The Place On The Map

A poem by Thomas Hardy


I look upon the map that hangs by me -
Its shires and towns and rivers lined in varnished artistry -
And I mark a jutting height
Coloured purple, with a margin of blue sea.


'Twas a day of latter summer, hot and dry;
Ay, even the waves seemed drying as we walked on, she and I,
By this spot where, calmly quite,
She informed me what would happen by and by.


This hanging map depicts the coast and place,
And resuscitates therewith our unexpected troublous case
All distinctly to my sight,
And her tension, and the aspect of her face.


Weeks and weeks we had loved beneath that blazing blue,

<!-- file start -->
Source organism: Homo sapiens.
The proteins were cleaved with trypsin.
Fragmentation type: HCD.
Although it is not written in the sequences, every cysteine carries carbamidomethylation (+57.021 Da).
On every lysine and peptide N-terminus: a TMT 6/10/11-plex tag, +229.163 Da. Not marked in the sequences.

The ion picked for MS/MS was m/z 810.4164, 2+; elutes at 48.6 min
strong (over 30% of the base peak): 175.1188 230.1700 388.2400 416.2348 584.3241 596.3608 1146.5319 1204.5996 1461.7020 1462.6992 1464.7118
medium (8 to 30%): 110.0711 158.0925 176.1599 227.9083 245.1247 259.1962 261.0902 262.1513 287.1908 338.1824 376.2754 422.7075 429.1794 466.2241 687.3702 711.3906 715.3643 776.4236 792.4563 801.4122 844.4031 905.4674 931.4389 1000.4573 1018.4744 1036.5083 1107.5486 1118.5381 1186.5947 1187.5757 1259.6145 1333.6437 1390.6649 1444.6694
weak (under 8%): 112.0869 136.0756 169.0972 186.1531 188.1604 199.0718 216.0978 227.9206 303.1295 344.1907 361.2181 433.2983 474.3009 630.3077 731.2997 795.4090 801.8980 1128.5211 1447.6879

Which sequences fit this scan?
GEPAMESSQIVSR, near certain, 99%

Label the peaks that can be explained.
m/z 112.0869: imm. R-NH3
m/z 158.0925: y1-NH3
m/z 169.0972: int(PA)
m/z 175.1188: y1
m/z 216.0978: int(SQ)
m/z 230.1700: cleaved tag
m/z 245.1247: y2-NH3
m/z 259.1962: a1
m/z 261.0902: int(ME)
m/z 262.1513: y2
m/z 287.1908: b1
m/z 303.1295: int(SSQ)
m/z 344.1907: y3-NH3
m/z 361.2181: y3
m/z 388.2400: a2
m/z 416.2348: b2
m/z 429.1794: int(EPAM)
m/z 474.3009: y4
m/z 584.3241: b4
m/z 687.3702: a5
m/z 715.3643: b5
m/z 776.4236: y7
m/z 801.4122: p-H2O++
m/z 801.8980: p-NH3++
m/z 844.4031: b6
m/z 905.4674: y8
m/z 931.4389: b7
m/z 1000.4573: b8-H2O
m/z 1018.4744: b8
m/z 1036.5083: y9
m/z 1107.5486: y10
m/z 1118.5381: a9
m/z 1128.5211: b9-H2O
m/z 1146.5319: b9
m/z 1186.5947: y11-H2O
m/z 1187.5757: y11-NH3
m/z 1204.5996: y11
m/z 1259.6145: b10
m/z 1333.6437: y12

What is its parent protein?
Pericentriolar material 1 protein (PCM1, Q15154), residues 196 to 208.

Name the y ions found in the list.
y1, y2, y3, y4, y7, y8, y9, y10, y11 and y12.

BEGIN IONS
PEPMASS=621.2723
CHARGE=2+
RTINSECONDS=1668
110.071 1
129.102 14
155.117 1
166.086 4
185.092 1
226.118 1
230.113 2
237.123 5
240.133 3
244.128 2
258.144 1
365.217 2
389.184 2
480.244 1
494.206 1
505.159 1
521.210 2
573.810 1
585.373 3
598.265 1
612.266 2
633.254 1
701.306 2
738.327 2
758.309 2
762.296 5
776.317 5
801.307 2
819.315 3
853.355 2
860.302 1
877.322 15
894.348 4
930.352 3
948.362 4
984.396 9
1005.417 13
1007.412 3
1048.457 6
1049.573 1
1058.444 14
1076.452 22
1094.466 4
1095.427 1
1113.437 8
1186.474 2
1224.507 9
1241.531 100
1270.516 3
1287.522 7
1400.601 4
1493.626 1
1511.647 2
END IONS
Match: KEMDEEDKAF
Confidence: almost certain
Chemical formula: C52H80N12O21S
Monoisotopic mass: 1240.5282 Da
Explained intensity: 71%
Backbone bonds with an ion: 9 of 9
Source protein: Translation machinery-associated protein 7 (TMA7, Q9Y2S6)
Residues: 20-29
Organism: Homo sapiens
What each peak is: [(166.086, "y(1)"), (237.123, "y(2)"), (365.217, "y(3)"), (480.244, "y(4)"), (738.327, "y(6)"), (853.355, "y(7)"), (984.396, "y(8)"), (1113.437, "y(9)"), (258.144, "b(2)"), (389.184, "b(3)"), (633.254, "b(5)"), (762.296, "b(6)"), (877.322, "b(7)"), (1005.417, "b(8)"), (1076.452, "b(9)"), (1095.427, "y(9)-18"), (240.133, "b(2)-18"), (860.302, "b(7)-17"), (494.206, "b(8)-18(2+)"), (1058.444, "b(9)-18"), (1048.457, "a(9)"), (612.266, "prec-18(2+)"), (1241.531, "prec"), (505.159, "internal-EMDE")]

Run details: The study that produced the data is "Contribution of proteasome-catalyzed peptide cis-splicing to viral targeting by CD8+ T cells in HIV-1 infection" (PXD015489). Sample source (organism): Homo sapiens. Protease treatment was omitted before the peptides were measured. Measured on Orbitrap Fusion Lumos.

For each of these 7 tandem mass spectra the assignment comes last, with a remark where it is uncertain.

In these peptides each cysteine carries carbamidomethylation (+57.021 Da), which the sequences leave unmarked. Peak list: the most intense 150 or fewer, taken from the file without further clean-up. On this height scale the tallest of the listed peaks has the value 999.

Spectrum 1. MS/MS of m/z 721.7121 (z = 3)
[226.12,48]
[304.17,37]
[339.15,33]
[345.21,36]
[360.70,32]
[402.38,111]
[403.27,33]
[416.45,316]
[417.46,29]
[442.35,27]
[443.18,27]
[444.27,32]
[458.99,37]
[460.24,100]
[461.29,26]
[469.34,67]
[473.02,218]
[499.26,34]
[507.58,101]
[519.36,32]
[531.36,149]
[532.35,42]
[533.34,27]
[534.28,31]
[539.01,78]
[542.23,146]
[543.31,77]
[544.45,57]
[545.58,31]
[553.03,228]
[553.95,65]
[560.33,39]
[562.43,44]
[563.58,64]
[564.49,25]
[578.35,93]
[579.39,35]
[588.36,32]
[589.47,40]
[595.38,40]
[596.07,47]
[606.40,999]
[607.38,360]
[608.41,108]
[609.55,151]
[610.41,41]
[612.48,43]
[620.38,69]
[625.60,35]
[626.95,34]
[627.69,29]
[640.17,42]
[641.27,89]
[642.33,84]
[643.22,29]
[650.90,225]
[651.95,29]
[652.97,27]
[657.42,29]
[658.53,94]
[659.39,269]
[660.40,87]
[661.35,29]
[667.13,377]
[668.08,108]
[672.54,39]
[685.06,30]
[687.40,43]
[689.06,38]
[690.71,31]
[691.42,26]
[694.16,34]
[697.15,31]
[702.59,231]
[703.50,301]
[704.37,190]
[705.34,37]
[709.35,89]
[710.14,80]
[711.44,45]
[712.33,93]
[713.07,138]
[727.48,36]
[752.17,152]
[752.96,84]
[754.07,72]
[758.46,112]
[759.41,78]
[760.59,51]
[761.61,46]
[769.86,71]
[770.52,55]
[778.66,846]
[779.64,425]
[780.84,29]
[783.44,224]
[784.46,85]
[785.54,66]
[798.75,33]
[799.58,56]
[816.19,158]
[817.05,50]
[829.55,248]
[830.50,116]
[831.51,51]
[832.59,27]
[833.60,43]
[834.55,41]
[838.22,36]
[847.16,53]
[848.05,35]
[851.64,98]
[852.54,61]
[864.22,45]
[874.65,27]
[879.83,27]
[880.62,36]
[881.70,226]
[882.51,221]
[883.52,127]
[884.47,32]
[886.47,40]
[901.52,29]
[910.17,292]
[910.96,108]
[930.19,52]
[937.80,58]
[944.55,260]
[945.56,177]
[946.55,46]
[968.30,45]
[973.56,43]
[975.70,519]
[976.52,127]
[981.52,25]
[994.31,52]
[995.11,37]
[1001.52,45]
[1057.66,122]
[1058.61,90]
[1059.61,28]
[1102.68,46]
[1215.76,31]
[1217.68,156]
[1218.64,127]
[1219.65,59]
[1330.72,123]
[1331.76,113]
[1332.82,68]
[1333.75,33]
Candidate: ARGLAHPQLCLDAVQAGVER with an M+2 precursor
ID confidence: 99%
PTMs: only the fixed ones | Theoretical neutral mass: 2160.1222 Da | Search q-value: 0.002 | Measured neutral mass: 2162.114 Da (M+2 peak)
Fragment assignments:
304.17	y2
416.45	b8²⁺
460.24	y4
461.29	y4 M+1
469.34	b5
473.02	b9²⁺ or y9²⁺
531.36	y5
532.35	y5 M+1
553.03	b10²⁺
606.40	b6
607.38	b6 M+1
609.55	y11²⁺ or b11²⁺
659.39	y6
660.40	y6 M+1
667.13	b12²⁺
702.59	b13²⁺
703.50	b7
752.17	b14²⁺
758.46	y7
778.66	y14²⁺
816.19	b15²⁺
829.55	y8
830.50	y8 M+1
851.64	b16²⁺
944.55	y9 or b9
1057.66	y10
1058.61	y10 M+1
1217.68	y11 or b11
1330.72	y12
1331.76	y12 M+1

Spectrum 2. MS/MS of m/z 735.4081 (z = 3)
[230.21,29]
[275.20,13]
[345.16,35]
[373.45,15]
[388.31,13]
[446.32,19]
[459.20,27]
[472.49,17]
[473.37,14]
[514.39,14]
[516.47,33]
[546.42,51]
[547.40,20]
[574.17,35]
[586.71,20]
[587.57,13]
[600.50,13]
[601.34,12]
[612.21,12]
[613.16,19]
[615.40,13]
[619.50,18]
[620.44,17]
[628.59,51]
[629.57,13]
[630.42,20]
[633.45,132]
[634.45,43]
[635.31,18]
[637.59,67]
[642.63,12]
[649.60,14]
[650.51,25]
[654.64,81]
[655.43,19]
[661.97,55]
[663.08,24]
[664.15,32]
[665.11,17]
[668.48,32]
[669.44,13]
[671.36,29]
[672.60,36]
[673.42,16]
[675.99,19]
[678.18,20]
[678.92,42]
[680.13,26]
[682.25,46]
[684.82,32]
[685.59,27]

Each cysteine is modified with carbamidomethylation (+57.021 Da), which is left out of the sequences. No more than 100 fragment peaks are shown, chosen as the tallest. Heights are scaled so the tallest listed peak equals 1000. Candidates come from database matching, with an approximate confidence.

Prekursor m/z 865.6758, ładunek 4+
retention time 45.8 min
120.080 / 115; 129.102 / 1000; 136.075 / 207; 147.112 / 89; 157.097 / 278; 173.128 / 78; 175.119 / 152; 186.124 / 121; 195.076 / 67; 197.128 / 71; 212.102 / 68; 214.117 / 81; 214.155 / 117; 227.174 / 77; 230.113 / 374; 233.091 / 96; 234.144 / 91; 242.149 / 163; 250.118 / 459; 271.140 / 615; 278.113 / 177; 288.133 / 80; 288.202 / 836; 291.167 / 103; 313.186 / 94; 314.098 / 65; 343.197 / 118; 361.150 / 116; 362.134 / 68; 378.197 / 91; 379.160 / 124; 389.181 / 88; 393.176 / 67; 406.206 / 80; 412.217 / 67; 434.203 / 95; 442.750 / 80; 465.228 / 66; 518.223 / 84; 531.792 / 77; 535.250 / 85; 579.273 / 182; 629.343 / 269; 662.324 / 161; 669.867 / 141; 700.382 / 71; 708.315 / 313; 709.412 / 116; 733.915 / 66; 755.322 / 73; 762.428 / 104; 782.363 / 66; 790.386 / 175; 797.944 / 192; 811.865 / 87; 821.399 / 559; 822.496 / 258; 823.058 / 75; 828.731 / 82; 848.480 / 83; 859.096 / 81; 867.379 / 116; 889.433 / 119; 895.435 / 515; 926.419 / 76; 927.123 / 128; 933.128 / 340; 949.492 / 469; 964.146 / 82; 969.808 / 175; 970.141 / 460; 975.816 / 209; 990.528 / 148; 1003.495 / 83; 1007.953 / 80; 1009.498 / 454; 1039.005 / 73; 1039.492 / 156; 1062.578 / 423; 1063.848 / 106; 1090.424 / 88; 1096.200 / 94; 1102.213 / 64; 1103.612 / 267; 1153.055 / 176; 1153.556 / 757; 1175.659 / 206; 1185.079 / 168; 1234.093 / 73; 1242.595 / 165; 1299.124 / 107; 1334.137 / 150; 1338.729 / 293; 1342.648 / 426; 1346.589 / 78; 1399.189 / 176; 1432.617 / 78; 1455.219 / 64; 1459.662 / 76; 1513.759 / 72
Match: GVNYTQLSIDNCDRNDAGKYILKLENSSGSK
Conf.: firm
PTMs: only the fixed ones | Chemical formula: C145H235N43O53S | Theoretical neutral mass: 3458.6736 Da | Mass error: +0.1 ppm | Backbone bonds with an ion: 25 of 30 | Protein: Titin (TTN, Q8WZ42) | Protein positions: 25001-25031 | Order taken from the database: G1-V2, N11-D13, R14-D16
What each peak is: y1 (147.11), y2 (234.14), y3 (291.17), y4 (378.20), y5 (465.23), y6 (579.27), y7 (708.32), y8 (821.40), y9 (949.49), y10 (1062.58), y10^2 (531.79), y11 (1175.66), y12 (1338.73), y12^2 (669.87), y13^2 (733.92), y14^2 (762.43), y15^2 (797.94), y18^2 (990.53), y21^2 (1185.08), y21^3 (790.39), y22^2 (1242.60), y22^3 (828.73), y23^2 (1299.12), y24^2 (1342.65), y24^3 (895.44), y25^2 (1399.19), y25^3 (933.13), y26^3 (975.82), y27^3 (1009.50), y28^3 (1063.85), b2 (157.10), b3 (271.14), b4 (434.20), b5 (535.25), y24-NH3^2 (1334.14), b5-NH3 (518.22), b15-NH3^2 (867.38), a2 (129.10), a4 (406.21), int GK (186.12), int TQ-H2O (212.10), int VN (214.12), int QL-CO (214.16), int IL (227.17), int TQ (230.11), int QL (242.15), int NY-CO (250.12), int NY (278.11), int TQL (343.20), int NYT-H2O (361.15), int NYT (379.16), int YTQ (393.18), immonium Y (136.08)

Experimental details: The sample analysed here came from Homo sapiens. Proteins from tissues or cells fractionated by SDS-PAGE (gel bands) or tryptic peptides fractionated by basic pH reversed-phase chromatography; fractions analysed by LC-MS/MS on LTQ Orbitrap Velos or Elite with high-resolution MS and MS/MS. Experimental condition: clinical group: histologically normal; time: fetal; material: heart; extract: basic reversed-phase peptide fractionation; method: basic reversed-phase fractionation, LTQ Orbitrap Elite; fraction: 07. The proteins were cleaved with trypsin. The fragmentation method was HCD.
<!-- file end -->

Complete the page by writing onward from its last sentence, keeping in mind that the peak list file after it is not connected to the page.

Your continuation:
Which had lost the art of raining, as her eyes to-day had too,
While she told what, as by sleight,
Shot our firmament with rays of ruddy hue.


For the wonder and the wormwood of the whole
Was that what in realms of reason would have joyed our double soul
Wore a torrid tragic light
Under order-keeping's rigorous control.


So, the map revives her words, the spot, the time,
And the thing we found we had to face before the next year's prime;
The charted coast stares bright,
And its episode comes back in pantomime.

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